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October 27, 2022–March 26, 2023
Methuselah, a digital piece created by Houston-based artist Reynier Leyva Novo, who is of Cuban descent, is on display at El Museo del Barrio. Methuselah, a commission from El Museo with funding from VIA Art Fund, simulates a single monarch butterfly’s 6000-mile transnational migratory trek from southern Canada via the United States to Mexico. The epic voyage is housed and replicated in real time on a specifically created, open-access, dedicated website and is embodied through the life of a virtual avatar. To access site, visit here.
On September 22 at 7 p.m. EST, Methuselah makes its public debut, timed to the Fall equinox and the beginning of the monarch migration. Starting on this day, viewers will be able to track the virtual avatar as it travels south through shifting topography, shifting weather patterns, and other shifting physical situations. Novo will participate in a project demonstration and online discussion with curator Olga Viso as part of a celebration, which will be chaired by Susanna V. Temkin, organizing curator of El Museo. Public event that is free to attend online.
Methuselah will be displayed as an in-person mixed reality installation beginning on October 27 at El Museo del Barrio in conjunction with Juan Francisco Elso: Por América. Visitors will be able to experience and witness the monarch butterfly’s activity in a shared environment while using holographic lenses to follow the butterfly as it glides by them. Reservations are essential and just three visitors are allowed to see Methuselah at once (first-come, first-serve; must be made on-site, the day of your visit).
Methusaleh discusses more general modern concerns such as migration, climate change, and the need for international collaboration through the story of the monarch’s journey across the Americas. The artwork, which draws attention to the fictitious security of borders and provides a crucial metaphor for life in the twenty-first century, is made all the more poignant by the monarch’s recent listing as an endangered species.
A community of art museums, research centers, and cultural institutions in North America have joined in partnership to support Methuselah and bring greater awareness to the inspiring life cycle of monarch butterflies. These more than 20 international cultural organizations (and growing) include Americas Society, New York; ASU Art Museum, Arizona; ASU Media and Immersive eXperience (MIX) Center, Arizona; Art Gallery of Ontario, Canada; Ballroom Marfa, Texas; Desert Botanical Garden, Arizona; High Museum of Art, Georgia; Hirshhorn Museum and Sculpture Garden, Washington D.C.; International Center for the Arts of the Americas / Museum of Fine Arts Houston, Texas; MIT List Visual Arts Center, Massachusetts; Memphis Brooks Museum of Art, Tennessee; Montreal Museum of Fine Arts, Canada; Museo Jumex, Mexico; Museo Universitario Arte Contemporáneo, MUAC, UNAM, Mexico; Museum of Contemporary Art North Miami, Florida; The Nelson-Atkins Museum of Art, Missouri; New York Botanical Garden, New York; Phoenix Art Museum, Arizona; Pérez Art Museum Miami, Florida; Santa Barbara Museum of Art, California; and Seattle Art Museum, Washington.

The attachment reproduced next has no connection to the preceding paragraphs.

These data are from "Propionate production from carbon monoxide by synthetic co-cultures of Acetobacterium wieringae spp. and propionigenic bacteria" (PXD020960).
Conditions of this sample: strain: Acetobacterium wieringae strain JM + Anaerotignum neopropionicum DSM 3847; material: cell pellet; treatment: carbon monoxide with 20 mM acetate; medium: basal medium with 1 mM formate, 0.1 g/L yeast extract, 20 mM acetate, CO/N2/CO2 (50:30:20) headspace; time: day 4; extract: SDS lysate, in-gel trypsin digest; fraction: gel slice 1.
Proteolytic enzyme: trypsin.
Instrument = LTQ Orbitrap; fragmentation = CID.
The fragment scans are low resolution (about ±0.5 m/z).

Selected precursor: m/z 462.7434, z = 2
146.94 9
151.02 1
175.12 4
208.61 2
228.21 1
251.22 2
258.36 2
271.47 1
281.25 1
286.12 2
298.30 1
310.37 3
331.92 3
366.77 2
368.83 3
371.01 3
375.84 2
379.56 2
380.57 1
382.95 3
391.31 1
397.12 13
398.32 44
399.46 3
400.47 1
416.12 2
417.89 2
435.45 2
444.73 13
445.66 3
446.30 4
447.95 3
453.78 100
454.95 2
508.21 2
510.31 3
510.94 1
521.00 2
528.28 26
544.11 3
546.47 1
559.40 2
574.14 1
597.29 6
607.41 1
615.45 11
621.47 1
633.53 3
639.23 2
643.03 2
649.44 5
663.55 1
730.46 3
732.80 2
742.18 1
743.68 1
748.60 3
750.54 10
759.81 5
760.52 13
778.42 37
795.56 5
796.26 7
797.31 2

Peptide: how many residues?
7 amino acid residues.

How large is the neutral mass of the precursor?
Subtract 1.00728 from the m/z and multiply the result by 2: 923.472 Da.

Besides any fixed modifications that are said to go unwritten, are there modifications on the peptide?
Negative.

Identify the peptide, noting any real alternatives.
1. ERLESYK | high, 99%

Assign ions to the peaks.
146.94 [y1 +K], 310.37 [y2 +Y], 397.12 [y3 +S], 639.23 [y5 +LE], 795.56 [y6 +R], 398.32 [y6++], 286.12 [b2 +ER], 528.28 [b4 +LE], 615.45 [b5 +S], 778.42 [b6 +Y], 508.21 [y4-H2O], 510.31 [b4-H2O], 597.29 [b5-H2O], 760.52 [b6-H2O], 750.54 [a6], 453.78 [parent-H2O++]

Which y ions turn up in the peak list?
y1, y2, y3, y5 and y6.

About Reynier Leyva Novo
One of Cuba’s top conceptual artists is Reynier Leyva Novo, who was born in Havana, Cuba, in 1983 and now resides in Houston, Texas. Novo questions a person’s capacity for change by challenging ideology and symbols of authority. He uses historical data and official papers in his multidisciplinary approach to create sculptures and multimedia installations that are conceptually and formally simple.
Reynier Leyva Novo: Methuselah is commissioned by El Museo del Barrio through the generous support of VIA Art Fund. The project is presented in relation Juan Francisco Elso: Por América, which is possible thanks to major support from the Andy Warhol Foundation for the Visual Arts. Additional support is provided by Tony Bechara; Celso Gonzalez-Falla; Craig Robins; Steven and Judy Shank, and John Thomson. Commissions are made possible by VIA Art Fund and the Elizabeth Firestone Graham Foundation. Supported in part with public funds from the NYC Department of Cultural Affairs in partnership with the NYC Council.
El Museo del Barrio
1230 5th Avenue
10029 New York NY
Hours: Friday–Sunday 11am–5pm